Honestly, this was the hardest part, and my second one had better technique that the first. I found that attacking each leg separately, with that continuous wrapping, was the best method.

Wrap floral wire around your pine branches to create a base for your DIY Christmas Tree

If you’ve ever made your own pine wreath before, it’s like that! Except vertical.

Continue on with the other two legs!

Finished wrapping for my DIY Christmas Tree

You’ll see some gaps between the pine “legs” now, so wire on some more pine to the hoop parts to cover those sections in.

And finally, just start jabbing in to the pine and twisted wire your other greenery snips. You can go for a uniformed look, or a more natural “wild” look.

And for the top, you might want to consider some branches, with or without leaves. Or wire on a Christmas ornament!

You can also finish off your DIY tree with some lights. Don’t forget to tuck in extra greenery around the base to close any gaps between your tree and the container.

Here it is!


A DIY Christmas Tree using a wire tomato cage

A DIY Christmas Tree using a wire tomato cage

A DIY Christmas Tree using a wire tomato cage

I was on such a roll that I did that second tree really fast! This one sits on our back deck.

A DIY Christmas Tree using a wire tomato cage

I had some greenery left over, so I thought, since I was in crafting mode, I should make a door swag for our deck door!

A simple door swag with pine for Christmas

I’ve never been so handy with pine before! I took one wreath making class, many years ago, and that was my one and only time making something like this. Don’t know what got into me this year!

This project looks complicated, but it’s actually really simple! Collecting the greenery and then getting that first layer of pine is the hardest part, but truely isn’t that hard.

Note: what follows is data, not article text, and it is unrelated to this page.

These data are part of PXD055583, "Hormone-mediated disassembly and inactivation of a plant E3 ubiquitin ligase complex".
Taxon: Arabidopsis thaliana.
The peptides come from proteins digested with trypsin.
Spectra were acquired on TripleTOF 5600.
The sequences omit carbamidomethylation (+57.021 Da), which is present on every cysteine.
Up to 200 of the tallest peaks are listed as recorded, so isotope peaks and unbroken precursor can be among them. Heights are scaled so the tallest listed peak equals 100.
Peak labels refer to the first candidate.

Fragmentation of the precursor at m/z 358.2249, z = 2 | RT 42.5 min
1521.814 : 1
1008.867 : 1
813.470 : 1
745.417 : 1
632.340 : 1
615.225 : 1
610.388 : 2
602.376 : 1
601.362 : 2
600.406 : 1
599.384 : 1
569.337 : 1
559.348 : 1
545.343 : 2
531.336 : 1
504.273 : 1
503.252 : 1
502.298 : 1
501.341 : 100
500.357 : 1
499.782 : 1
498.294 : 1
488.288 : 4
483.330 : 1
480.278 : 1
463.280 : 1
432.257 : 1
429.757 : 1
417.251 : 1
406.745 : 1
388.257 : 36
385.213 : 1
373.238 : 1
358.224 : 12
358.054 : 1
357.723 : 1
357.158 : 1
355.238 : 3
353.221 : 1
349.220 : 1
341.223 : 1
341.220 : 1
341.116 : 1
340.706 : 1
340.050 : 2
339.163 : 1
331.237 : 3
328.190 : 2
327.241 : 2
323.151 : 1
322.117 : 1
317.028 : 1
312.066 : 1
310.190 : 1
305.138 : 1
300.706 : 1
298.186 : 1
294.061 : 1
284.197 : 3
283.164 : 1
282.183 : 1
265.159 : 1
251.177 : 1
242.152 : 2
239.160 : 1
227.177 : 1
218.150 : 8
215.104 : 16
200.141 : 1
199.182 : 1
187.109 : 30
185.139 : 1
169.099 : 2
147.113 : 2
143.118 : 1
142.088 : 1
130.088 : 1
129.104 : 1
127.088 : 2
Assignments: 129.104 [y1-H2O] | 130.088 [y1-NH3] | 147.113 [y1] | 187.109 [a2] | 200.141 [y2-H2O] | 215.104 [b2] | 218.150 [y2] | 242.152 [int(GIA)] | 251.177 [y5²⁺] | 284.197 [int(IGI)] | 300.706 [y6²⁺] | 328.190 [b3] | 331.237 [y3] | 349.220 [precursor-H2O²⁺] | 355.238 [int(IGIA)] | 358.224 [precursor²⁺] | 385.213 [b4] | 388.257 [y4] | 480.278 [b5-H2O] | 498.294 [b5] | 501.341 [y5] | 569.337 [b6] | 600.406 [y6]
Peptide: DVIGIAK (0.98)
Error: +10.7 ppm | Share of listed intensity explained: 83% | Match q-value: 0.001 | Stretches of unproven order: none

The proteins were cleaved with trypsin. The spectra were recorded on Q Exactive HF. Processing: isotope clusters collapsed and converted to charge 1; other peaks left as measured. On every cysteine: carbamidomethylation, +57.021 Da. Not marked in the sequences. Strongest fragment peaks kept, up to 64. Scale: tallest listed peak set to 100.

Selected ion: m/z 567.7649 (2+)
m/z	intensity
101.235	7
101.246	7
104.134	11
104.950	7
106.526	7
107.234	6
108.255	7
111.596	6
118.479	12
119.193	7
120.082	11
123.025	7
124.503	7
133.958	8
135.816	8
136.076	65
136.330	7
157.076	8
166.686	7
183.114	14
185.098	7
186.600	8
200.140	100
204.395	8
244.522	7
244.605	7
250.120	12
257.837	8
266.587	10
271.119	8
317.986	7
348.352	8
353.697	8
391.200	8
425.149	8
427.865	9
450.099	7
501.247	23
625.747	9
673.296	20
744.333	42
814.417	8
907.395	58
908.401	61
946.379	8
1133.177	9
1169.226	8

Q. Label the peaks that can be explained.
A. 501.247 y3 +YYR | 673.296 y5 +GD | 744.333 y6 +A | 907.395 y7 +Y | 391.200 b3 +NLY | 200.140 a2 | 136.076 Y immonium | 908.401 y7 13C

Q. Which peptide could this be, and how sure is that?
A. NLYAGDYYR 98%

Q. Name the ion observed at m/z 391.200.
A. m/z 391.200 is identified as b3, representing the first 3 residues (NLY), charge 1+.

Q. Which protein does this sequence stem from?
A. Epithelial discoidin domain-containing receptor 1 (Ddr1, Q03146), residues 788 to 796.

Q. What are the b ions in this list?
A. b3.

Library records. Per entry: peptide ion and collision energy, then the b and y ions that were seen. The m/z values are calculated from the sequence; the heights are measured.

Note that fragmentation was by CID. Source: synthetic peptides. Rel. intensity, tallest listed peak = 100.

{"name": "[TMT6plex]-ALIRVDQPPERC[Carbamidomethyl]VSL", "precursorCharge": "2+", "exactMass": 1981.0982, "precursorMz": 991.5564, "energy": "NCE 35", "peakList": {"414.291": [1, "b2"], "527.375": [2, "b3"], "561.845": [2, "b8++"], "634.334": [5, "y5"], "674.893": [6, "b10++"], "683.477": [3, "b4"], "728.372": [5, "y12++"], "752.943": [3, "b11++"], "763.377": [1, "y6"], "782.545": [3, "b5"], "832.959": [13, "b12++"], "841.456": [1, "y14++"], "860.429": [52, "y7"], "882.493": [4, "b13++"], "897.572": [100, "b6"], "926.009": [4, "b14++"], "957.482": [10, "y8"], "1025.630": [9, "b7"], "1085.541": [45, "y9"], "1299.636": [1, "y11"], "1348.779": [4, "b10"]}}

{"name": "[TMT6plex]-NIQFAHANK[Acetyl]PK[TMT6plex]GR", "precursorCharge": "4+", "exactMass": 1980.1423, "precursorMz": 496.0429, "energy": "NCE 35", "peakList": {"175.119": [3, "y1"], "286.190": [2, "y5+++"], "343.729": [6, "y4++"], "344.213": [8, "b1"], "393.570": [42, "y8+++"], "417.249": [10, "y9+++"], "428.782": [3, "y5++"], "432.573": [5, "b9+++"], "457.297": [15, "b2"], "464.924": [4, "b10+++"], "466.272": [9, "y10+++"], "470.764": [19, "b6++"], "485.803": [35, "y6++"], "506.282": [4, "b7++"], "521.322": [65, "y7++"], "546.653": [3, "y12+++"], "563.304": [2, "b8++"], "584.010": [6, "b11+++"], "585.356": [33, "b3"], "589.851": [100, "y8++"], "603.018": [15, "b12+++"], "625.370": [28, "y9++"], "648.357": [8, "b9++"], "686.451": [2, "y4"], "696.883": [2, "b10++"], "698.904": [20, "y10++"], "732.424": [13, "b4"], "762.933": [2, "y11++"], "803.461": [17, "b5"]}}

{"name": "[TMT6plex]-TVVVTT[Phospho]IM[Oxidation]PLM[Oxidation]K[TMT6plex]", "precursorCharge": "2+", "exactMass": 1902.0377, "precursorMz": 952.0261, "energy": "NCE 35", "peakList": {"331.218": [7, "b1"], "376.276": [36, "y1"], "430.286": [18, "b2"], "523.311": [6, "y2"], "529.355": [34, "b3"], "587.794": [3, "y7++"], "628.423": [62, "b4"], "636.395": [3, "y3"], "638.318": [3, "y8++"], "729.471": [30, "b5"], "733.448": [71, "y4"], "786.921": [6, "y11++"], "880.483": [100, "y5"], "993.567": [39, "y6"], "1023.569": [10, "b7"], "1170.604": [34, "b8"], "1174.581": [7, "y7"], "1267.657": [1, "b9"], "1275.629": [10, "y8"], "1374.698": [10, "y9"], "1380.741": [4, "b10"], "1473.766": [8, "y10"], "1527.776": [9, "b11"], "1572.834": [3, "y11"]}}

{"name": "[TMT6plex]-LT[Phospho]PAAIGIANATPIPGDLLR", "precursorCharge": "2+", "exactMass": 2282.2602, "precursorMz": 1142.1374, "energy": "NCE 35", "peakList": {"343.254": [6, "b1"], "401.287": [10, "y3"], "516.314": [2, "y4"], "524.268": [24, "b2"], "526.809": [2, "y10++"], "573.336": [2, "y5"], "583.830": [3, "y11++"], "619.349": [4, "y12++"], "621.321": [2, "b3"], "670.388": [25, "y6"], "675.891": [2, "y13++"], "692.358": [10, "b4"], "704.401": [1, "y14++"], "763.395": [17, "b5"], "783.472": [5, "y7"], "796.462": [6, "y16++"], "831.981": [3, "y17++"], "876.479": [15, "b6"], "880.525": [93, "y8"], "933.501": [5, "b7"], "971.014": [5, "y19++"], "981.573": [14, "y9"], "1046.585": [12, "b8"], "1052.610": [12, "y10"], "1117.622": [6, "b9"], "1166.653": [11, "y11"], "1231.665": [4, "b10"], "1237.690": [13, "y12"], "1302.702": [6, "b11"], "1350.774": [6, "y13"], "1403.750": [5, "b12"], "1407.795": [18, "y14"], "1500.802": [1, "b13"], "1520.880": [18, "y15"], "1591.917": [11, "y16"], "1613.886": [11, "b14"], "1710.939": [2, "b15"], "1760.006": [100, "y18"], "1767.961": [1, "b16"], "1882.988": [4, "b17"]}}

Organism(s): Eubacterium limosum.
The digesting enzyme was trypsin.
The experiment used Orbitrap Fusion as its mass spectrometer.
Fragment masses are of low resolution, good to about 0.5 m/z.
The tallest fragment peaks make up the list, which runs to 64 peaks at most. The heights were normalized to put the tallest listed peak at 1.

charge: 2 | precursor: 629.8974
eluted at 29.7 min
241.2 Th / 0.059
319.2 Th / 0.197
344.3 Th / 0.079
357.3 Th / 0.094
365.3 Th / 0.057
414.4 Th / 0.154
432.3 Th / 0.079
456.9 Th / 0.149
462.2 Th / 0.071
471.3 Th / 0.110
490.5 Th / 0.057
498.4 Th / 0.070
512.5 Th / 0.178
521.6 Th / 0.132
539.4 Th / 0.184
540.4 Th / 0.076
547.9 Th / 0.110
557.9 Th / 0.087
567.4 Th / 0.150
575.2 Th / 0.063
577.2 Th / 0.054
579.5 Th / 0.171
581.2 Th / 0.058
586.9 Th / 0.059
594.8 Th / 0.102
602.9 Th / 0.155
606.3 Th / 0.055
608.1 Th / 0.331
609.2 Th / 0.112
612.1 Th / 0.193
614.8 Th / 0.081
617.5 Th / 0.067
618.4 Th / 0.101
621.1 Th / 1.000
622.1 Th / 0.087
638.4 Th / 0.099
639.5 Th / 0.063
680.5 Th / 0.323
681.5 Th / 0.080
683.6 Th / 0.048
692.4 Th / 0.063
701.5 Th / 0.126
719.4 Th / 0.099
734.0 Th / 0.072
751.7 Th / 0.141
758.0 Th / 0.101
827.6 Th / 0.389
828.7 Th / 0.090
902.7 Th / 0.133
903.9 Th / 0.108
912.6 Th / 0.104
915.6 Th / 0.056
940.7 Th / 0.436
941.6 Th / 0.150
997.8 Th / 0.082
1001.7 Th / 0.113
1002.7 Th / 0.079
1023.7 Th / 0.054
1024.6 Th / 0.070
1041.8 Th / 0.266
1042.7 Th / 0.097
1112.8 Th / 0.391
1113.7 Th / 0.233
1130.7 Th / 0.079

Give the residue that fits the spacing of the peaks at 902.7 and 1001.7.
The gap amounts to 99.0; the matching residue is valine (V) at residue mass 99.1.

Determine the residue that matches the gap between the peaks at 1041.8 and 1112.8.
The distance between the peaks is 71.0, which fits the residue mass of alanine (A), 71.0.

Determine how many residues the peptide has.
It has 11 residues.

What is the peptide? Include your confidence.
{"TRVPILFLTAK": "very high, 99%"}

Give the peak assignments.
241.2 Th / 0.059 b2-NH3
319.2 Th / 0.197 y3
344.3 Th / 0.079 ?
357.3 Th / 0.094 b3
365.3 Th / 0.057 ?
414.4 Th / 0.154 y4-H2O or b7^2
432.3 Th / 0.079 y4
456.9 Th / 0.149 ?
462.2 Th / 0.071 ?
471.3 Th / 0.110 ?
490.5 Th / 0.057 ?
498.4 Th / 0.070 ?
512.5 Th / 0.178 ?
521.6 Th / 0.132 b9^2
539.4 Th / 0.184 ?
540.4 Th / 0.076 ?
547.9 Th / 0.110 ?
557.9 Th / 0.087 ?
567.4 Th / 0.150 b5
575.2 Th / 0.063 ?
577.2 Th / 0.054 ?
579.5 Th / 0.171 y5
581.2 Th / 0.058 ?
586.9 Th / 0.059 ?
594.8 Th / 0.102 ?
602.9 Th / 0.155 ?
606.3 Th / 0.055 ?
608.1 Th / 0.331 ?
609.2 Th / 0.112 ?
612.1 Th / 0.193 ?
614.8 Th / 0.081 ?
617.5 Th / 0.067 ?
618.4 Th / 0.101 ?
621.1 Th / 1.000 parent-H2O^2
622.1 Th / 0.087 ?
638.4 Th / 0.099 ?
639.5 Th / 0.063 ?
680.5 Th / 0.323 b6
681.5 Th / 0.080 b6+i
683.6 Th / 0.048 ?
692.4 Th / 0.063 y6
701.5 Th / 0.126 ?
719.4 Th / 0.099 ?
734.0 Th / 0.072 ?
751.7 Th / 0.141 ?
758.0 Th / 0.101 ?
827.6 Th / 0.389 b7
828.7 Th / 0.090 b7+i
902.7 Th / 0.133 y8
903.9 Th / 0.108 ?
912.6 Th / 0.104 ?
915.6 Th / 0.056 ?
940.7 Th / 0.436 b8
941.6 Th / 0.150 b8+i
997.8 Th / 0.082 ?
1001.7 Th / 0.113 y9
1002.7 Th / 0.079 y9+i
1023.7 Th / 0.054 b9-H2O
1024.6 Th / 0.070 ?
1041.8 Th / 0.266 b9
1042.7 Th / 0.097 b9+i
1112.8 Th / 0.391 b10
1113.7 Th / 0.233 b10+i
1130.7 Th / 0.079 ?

While searching for others that were also geniuses with their tomato cages (even though I was sure I was the only one!), I came across a video from P. Allen Smith, explaining the process with his delightful Arkansas accent! There’s also a blog post with written instructions, if mine weren’t sufficient. I’m sure they were not!

Are you doing any DIYs this year for Christmas? Maybe gifts? Any fun decor ideas? Let me know!!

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22 comments

  1. Sandy says:

    Katie this is such a brilliant idea! It looks so cute :))) and your baby girl is so beautiful! If I don’t hear from you have a lovely Christmas and God bless!

  2. Whitney Jordan says:

    I am impressed!! I love how it turned out and love the way the different types of greenery came together. I was wanting a tree for my front porch, but didn’t want to spend big bucks on one. This might just be the perfect solution to my Christmas tree problem. Thanks for the tutorial!!

  3. coffeewithcaitlin says:

    Love this idea! I wanted to do it with lit garland (Since everything we have is basically dead here lol) but I doubt we get to it. May be a Christmas in July type of project for next year though πŸ™‚ Yours turned out great!

    • Katie @ Cup of Tea Blog says:

      Lit garland would be really cute! There were so many variations on Pinterest when I looked. This was, of course, when I discovered I wasn’t the first genius to come up with this idea πŸ™‚ The wrapped garland was definitely a pretty look! Love the idea of Christmas in July πŸ™‚